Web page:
A literally incomplete review of Criminals: UK

Just to preface this opening post on this blog of all things that inspire me to write, I haven’t even finished Criminals UK yet. Quite characteristic of my impulsive and sometimes non-existent desire to write, I haven’t even completed the short series that I will be talking about in this post. I’m one episode away from finishing season two, after inhaling the whole second series in one morning. However, I think the writing is amazing, and some of the topics that arise hadn’t even crossed my tiny little mind. So I’m going to write about it, mainly for my education if anything.

Criminals: UK is an episodic series that follows a small team of Police detectives within the confines of the interrogation room. Each episode, the officers engage in a back and forth with the criminals, each case being different from the previous. Often there is a case presented to you at the beginning of the episode, and it will have morphed into something entirely different just a few moment later. You hardly even notice the distinct lack of variation in location, and personally it makes me even more impressed. The cases almost always feature a twist or a change in tact to keep the viewer engaged. I have also been especially impressed by the casting in the series. David Tenant, who plays a truly psychotic father, and Lee Ingleby, the smart detective counterpart both have been gripping to watch.

Okay, enough of my gush-fest over what will retrospectively be a very average and possibly forgettable Netflix original series. There was a scene in Series two, episode 2, that caused me and my girlfriend to pause and just think ‘jheeze’. In the episode, the annoyingly handsome Kit Harrington plays a gross Salesman of some kind, someone that self-admittedly has power, but in reality is just another posh guy in a suit. The stereotypical white, cis-male, with money. The case in question is a rape case, Kit, or Alex, is being charged with raping a female colleague, Sarah, after a staff night-out. Something that is often not persecuted in court because of patriarchal bias, my word against theirs is often heavily weighted to one end of the argument. After a lack of evidence, the detectives turn to Sarah’s medical files. Something that is used to scare Alex in that moment, containing possibly condemning or illuminating information. Well, it would be both of those things if Alex wasn’t a white, male. Amanda Drew, playing Alex’s solicitor, tells Alex that the contents of the medical file is irrelevant whatever the outcome. Whether the reports show internal bruising, or marks on the victims arms, none of this is relevant because in these cases there is nothing more important than the argument of passion. Essentially that all truthful and factually correct information is thrown out of the window if the accused male claims that it was ‘a moment of lust between the two’ or something cliche like that, or that it was simply rough sex. The Solicitor delivers this powerful, but disturbingly professional speech, all whilst a tear rolls down her cheek. A really powerful scene.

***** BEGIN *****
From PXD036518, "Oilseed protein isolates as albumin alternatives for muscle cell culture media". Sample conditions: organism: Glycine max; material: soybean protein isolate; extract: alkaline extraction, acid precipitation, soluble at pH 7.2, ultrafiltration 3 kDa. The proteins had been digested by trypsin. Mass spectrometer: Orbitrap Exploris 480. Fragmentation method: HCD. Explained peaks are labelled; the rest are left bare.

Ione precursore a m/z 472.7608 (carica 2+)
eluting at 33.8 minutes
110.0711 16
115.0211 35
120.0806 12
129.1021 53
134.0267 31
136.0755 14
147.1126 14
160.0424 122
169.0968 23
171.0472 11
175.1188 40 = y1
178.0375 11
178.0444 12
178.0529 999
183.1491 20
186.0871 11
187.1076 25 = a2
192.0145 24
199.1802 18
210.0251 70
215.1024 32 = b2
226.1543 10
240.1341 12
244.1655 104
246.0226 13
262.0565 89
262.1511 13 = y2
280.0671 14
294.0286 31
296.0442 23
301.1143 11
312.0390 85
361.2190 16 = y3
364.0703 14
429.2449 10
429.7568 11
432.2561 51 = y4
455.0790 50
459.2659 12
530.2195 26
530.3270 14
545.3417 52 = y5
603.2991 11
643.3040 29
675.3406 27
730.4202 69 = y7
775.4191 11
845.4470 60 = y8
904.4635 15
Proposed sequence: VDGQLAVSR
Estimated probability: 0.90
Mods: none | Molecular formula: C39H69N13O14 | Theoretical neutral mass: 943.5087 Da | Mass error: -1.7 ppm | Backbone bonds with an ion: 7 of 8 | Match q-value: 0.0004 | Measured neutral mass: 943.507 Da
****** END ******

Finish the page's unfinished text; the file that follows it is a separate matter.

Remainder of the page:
This school of thought held by the law department is truly prehistoric, and though depicted through a fictional medium, is very real. In 2019 only 1.7% of rape cases were prosecuted, with the remaining 98% being allowed to walk freely. To further put this into perspective, this fall in prosecution is coming at a time in which actions of sexual violence have increased by 9%. Amanda Drew’s outstanding monologue in which she faces moments of internal conflict is no doubt a product of a very real issue. Where female solicitors face the struggle and balance between work and what is right. Winning the legal battle at the cost of compliance with the biased legal system. And more importantly, the issue of a systematically sexist legal system.

These are the moments in which my opinion, separates Criminal: UK from other ‘edgy’ Netflix original shows. Not only does it present a suspenseful and engaging watch through reckless plot twists and great dialog, but also brings to light aspects of the backwards and abhorrent views that the current law system has on the way we view rape case evidence.

Oh and by the way, Kit Harrington wasn’t even guilty. But false accusations of rape are so incredibly rarer than the topic I’ve discussed, so I thought this far more important to write about.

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